Irish Jewish leader will request Sinn Fein politicians be educated about antisemitism

Maurice Cohen said that he would be happy to meet Sinn Féin leader Mary Lou McDonald to discuss antisemitism after a scandal involving one of her party's parliamentarians


The Chairman of Ireland’s Jewish Representative Council has told the JC he will ask for Sinn Féin politicians to be educated about antisemitism after the Irish republican party leader expressed a willingness to meet the country's Jewish community.

“I will have an agenda, as no doubt will Mary Lou McDonald,” Maurice Cohen said, referring to Sinn Féin’s leader.

“One of the items on mine will be to ask that politicians be educated on the IHRA working definition of antisemitism and that they adhere to these guidelines in all discourse.”

Chairman Maurice Cohen made the comment as Sinn Féin seeks to make amends after one of its newly elected parliamentarians, Réada Cronin, was found to have posted a string of antisemitic messages on social media.

Responding to questions on Thursday, Mary Lou McDonald said that Sinn Fein “condemned all racism and bigotry” and that she hoped to be able to meet the Jewish Representative Council to discuss the matter further.

Mr Cohen said that he was yet to hear directly from Sinn Féin since the scandal emerged, but that he expects to be contacted early next week about a prospective meeting.

He said: “Sinn Féin have categorically stated that they will brook no antisemitism whatsoever in this country. The community hopes and prays that they will adhere to that.”

Ms Cronin compared Israeli embassy staff to monkeys, said that Israel had taken “Nazism to a new level” and retweeted a post saying that Hitler was a pawn of a Rothschild-owned bank.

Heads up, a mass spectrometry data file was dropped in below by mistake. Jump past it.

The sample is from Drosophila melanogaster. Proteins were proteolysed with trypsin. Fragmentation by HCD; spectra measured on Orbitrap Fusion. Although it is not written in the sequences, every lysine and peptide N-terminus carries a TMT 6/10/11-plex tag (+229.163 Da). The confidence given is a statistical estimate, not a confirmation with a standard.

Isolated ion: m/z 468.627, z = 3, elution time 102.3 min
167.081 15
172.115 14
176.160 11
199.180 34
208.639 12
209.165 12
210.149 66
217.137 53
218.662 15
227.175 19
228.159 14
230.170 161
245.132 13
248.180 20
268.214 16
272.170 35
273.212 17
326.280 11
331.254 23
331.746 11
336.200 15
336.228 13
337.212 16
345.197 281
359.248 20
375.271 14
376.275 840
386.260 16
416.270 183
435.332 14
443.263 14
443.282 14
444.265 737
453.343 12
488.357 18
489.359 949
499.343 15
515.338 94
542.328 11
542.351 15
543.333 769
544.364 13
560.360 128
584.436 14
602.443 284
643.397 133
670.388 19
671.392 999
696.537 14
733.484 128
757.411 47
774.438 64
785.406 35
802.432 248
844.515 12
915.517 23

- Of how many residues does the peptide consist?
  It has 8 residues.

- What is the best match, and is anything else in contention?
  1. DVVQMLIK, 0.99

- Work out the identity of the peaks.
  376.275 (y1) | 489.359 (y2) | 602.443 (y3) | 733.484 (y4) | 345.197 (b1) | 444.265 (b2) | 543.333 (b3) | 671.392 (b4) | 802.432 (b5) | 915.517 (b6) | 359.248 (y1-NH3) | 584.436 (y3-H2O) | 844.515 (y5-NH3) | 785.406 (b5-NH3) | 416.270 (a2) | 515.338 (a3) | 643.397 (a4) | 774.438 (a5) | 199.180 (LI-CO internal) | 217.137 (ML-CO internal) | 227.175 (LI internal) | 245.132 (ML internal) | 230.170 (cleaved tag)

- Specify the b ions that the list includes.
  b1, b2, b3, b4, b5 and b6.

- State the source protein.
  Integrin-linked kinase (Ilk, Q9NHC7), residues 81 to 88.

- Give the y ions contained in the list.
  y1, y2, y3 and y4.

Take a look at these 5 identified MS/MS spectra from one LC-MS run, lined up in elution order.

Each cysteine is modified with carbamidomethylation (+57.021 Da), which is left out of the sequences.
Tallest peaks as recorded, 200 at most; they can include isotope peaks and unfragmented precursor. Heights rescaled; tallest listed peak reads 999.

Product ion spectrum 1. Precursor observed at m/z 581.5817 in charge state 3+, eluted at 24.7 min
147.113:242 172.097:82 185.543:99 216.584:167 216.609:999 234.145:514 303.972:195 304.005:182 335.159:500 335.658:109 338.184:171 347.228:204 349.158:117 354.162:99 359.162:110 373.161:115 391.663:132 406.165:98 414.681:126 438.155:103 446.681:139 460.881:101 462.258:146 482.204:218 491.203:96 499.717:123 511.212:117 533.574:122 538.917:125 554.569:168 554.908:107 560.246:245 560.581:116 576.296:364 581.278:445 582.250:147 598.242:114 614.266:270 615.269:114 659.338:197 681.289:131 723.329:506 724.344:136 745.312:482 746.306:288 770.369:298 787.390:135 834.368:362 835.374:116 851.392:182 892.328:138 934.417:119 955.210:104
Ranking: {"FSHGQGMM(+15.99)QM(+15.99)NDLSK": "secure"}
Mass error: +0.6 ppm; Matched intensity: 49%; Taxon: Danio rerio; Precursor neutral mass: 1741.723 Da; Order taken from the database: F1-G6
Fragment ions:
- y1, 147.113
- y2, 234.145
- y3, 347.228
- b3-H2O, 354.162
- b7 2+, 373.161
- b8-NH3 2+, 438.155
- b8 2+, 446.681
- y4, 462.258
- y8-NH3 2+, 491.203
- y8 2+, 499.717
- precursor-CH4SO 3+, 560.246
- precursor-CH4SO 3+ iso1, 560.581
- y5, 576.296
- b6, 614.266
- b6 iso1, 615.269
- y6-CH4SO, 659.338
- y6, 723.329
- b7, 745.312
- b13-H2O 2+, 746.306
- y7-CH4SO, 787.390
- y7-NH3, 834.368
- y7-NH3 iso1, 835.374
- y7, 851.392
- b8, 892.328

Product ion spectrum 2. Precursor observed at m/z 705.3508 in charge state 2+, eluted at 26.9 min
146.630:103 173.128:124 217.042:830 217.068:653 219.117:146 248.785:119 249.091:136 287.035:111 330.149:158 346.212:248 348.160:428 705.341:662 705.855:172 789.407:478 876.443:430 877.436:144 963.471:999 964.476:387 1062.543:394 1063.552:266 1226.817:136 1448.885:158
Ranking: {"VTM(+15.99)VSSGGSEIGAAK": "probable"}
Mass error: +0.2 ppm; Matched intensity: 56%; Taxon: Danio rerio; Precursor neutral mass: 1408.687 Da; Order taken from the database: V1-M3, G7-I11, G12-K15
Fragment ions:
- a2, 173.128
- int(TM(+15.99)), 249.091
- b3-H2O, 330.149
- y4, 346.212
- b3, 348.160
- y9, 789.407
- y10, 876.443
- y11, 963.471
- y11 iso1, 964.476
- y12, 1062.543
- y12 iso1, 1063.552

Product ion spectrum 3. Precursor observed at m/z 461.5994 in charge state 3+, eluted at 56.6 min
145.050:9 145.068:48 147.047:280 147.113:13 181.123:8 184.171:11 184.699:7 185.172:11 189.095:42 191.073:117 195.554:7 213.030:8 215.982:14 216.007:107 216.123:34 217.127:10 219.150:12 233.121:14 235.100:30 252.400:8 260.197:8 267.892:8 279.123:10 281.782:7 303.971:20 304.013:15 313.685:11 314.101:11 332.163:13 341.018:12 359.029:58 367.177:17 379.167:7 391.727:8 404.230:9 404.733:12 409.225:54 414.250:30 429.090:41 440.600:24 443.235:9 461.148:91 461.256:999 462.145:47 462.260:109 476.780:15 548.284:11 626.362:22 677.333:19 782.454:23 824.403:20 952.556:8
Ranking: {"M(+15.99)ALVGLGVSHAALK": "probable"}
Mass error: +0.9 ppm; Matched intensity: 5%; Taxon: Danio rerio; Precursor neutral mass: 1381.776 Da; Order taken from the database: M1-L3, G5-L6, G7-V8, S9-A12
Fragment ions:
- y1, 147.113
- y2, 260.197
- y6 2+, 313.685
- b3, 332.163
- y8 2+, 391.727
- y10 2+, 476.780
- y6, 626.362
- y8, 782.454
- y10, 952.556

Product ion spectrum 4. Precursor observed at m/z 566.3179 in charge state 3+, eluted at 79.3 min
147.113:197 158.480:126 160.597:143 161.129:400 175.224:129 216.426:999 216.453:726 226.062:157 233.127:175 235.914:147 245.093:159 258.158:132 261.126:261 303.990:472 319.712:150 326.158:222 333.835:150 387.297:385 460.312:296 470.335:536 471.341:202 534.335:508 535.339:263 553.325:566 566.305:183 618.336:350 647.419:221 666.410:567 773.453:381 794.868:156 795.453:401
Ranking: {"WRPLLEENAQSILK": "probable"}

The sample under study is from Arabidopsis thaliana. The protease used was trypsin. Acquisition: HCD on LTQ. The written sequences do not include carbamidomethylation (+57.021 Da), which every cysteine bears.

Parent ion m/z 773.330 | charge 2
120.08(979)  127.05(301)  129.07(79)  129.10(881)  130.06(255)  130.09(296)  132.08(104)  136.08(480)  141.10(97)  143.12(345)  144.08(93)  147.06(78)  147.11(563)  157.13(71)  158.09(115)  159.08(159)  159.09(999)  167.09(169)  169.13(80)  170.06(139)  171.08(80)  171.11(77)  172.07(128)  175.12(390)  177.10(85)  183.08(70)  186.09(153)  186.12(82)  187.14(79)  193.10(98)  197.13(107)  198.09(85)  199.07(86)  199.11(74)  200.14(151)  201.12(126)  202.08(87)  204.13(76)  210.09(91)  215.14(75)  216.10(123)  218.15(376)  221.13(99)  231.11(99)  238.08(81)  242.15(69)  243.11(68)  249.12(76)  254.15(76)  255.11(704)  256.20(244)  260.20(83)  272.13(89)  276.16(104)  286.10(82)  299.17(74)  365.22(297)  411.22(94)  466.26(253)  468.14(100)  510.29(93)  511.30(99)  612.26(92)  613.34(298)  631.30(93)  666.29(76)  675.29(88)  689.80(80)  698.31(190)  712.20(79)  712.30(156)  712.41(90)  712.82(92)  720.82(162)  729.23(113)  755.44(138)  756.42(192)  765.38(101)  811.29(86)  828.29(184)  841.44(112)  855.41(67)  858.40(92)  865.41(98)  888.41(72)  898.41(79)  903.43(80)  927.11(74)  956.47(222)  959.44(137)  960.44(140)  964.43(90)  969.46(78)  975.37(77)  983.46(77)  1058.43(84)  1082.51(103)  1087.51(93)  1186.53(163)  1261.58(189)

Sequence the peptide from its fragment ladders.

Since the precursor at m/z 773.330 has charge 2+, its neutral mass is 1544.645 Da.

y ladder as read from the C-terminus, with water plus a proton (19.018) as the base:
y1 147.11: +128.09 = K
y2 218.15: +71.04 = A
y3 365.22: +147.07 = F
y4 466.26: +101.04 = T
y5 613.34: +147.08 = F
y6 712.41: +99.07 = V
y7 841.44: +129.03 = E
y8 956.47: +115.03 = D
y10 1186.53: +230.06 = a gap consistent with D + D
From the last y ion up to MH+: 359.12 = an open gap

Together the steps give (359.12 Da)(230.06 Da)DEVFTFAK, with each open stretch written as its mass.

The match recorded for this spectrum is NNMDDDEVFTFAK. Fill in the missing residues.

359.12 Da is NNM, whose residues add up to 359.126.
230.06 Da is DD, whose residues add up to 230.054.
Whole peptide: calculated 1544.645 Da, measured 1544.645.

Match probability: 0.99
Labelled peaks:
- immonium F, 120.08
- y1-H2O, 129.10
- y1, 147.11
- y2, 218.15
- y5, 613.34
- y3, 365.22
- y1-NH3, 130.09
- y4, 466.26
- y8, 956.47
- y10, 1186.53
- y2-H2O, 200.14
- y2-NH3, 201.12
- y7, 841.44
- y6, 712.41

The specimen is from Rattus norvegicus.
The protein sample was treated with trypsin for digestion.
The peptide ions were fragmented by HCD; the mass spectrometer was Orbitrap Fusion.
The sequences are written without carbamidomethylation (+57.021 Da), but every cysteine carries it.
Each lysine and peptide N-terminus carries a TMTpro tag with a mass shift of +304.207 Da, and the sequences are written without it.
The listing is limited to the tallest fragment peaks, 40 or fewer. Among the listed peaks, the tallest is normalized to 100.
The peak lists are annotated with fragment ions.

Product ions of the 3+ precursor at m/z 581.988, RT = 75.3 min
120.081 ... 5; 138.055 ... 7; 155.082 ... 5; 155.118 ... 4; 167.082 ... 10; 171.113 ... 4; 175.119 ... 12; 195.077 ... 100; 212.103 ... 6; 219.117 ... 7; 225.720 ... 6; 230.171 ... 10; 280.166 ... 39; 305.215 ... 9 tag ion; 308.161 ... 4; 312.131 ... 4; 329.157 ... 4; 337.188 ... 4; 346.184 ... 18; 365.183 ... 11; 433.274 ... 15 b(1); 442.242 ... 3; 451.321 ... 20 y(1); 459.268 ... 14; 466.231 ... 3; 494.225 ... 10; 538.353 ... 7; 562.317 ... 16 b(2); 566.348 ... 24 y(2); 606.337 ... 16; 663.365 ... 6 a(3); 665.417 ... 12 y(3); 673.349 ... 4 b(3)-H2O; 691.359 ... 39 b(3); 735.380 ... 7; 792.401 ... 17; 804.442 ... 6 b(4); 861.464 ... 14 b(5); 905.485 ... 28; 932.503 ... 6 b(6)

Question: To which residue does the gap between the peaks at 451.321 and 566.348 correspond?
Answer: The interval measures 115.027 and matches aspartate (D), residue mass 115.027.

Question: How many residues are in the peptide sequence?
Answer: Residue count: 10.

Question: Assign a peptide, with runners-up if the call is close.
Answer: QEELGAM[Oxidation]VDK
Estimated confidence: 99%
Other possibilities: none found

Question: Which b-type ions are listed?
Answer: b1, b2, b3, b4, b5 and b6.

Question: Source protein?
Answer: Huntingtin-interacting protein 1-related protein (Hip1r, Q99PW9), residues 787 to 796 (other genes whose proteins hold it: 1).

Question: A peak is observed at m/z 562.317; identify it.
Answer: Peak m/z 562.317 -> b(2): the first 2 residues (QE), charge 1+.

Ms Cronin has since apologised, calling the tweets “off-the-cuff”.

Speaking to the Irish Times on Monday, Maurice Cohen said that the Jewish Representative Council was planning to write to every member of the new Irish Dáil and Seanad, Ireland’s upper house, underlining the risk of antisemitic discourse in the public debate.

Mr Cohen said that he was planning to send copies of the IHRA’s working definition of antisemitism to all new members of the Dáil and the Senead, once it is elected at the end of March.

The Irish parliament, the Dáil, failed to elect a new Taoiseach on Thursday allowing for a period of 14 days in which negotiations will take place between the parties about securing enough support to form a government.

Sinn Fein staged an electoral earthquake in the polls on February 8, securing the highest number of first preference votes and coming in second in terms of seats behind the centre Fianna Fáil. Fine Gael, the centre-right party of the now former Taoiseach Leo Varadkar, came in third. 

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